Given these social and political tendencies, the reawakening of interest in Hungary in British intellectual life in the last decade and a half of the eighteenth century was quite remarkable. This may have been partly due to the natural interest shown by the Hanoverian monarchs in central-eastern Europe. A considerable sum of money was offered by the British King for the rebuilding of the Protestant church in Sepsiszentgyörgy, which had been destroyed by fire. Also, when the College of Nagyenyed was experiencing financial difficulties, a deputation was sent to England to ask for help from their fellow-believers there. From the money collected and deposited in a London bank, the College was still receiving funds in the following century of as much as one thousand pounds annually. John Paget wrote of the lasting gratitude expressed to him by the Protestants of Transylvania in 1839:

It is wonderful what a feeling of friendship, what a sentiment of brotherhood with England this gift, though now completely forgotten among us, still maintains among the Transylvanian Protestants. 

 

004

However, the renewed interest shown by Hungarians in Britain was both sacred and secular in motivation, quickly ripening into an exuberant anglomania. After the Peace of Paris of 1763, Great Britain’s influence on the continent increased markedly. This was partly due to the success of British Foreign policy of forging an alliance with Austria against France, which had a striking effect on Vienna’s political, economic and  intellectual circles. After the conclusion of the peace of Versailles in 1783 the object of the English ambassadors at Vienna and particularly of Lord Harris became more and more evident. Events in France greatly accelerated the loosening of Austro-French friendship ties, and in Vienna the gradual growth of English influence in the 1770s and 1780s, which gained further force as a result of the French Revolution and the Revolutionary and Napoleonic Wars. This again mutated into an increased interest in the juridical and constitutional instutions in Britain, as well as in English language and literature. The Hungarian aristocracy, accustomed by this time to spending much of its time in Vienna, became acquainted with the new trend in British civilisation. It was mainly the Transdanubian aristocracy which took up this cause. The Protestant Teleki family, as well as the theologians, revived the traditional visit to England. It was largely through the generosity of this family that the visits to England from Transylvania, Debrecen and Sárospatak continued regularly until Maria Theresa took measures to prevent them. Thus, largely-Catholic Transdanubia and partly-Protestant Transylvania were dawn together in their common interest in, and enthusiasm for, British culture and institutions. It was no longer just the religious life of the Oxford and Cambridge Colleges which attracted the Hungarian traveller, but her constitution, economic and intellectual life, science and literature.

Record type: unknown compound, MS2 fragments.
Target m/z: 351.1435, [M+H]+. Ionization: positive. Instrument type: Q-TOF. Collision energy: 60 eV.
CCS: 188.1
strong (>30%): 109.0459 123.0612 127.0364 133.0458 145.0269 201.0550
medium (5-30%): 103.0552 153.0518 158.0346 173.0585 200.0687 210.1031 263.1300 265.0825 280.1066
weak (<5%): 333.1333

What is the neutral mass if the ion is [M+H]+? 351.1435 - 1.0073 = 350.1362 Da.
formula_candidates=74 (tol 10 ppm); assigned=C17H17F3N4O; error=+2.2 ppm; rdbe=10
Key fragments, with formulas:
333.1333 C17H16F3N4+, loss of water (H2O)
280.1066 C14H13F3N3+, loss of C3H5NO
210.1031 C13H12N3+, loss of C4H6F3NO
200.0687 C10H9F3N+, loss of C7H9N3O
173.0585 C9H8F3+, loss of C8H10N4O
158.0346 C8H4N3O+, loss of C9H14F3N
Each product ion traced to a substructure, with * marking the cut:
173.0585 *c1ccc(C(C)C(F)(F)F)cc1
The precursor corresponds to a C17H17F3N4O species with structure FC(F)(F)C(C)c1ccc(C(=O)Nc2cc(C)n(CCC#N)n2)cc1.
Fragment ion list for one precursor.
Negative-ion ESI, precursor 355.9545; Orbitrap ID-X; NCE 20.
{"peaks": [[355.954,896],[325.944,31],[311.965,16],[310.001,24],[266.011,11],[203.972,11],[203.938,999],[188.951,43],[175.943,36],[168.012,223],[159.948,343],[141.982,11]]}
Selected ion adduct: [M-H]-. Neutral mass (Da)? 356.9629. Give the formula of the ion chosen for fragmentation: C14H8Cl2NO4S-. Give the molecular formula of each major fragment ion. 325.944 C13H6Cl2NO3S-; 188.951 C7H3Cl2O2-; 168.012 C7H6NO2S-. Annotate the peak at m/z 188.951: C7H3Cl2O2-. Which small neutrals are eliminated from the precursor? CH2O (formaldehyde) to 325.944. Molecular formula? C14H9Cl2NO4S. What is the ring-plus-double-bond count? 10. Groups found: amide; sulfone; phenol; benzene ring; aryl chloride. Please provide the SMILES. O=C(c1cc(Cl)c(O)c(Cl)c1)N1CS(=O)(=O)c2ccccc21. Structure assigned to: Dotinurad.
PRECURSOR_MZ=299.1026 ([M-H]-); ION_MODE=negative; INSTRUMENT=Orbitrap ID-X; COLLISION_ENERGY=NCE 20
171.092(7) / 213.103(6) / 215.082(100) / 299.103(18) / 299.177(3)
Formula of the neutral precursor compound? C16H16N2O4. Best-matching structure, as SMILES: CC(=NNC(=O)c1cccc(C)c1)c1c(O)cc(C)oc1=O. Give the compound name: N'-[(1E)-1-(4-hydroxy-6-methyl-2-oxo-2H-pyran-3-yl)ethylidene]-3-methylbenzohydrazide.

The Viennese Hungarian nobles became interested in Britain!s rapid industrialisation and flourishing commerce. Frederick Taube was the first to refer to these new economic conditions in print, and his widow organised an ‘English literary club’ in Vienna for promoting knowledge of English language and literature. Almost simultaneously a ‘Vienna Club’ was formed in London,  This club saw an important ‘turning point’ in these inter-cultural relations, at least from our modern-day perspective, with its reception of Count Ferenc Széchényi on his visit to England in 1787. He believed that the influence of British culture on the continent was widespread and on the increase, extending to everything, including fashion. His enthusiasm for what he saw was inherited by his son István, the greatest Hungarian.

003Hungarian aristocrats who lived in Vienna gained encouragement to redirect these cultural currents to their homelands. The ground there had already been prepared by the new spirit o learning spread bz Protestant intellectuals who had lived in Britain. Joseph II (1780-1790) set about establishing religious freedom and an equitable civil code, introducing educational and economic reform and proclaiming German as the sole language of administration throughout the Empire. The emerging Hungarian bourgeoisie may not have liked this last imposition from an Emperor who made relentless efforts to impose his vision of ‘the common good’ upon the Magyars, but they were freer under his rule to obtain direct knowledge of the ‘happy island’ and its capital, London, ‘the wonder of the world’ as the poet Csokonai called it. This collective memory of the sojourns in ‘Albion’ of  Hungarian travellers is preserved in a number of interesting descriptions, diaries and letters. It was the new economic and political conditions in the British Isles which stood foremost in the interest of these sojourners. Its scientific and literary developments were, at this stage, of secondary significance.